Other operating systems

The Prime Computer operating system, PRIMOS, was referred to as "Multics in a shoebox" by William Poduska, a founder of the company. Poduska later moved on to found Apollo Computer, whose AEGIS and later Domain/OS operating systems, sometimes called "Multics in a matchbox", extends the Multics design to a networked graphics workstation environment. The Stratus VOS operating system of Stratus Computer (now Stratus Technologies) is very strongly influenced by Multics, and both its external user interface and internal structure bear many close resemblances to the older project. The high-reliability, availability, and security features of Multics are extended in Stratus VOS to support a new line of fault tolerant computer systems supporting secure, reliable transaction processing. Stratus VOS is the most directly-related descendant of Multics still in active development and production usage today. The protection architecture of Multics, restricting the ability of code at one level of the system to access resources at another, was adopted as the basis for the security features of International Computers Limited, ICL's ICL VME, VME operating system. The Edinburgh Multiple Access System (EMAS) draws particularly on the one-level store concept used by Multics, providing access to files only by mapping them into memory. All memory space is associated with a segment.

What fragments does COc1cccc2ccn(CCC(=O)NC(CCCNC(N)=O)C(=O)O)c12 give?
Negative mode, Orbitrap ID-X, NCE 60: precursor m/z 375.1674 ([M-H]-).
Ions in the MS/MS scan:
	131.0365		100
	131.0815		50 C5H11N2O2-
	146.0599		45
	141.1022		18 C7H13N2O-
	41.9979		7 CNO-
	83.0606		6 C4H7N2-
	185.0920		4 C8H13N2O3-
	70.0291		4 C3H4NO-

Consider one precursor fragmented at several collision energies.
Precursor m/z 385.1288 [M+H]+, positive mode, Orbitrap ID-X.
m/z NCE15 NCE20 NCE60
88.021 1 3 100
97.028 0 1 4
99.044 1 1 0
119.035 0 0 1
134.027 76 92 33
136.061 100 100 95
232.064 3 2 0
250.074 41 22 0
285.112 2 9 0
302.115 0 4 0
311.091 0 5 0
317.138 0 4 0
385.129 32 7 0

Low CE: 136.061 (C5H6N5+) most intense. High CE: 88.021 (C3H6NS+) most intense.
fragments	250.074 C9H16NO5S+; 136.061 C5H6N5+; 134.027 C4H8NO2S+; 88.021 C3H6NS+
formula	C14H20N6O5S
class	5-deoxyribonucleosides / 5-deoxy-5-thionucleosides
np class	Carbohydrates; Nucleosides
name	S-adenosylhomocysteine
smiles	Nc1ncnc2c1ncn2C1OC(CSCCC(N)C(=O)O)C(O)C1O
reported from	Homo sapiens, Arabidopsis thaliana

See also

* Time-sharing system evolution * Peter J. Denning * Jack B. Dennis * Robert Fano – director of Project MAC at MIT (1963–1968) * Robert M. Graham (computer scientist) * J. C. R. Licklider – director of Project MAC at MIT (1968–1971) * Peter G. Neumann * Elliott Organick * Louis Pouzin – introduced the term ''shell'' for the command language used in Multics * Jerome H. Saltzer * Roger R. Schell * Glenda Schroeder – implemented the first command line user interface shell (computing), shell and proposed the first email system with Pouzin and Crisman * Victor A. Vyssotsky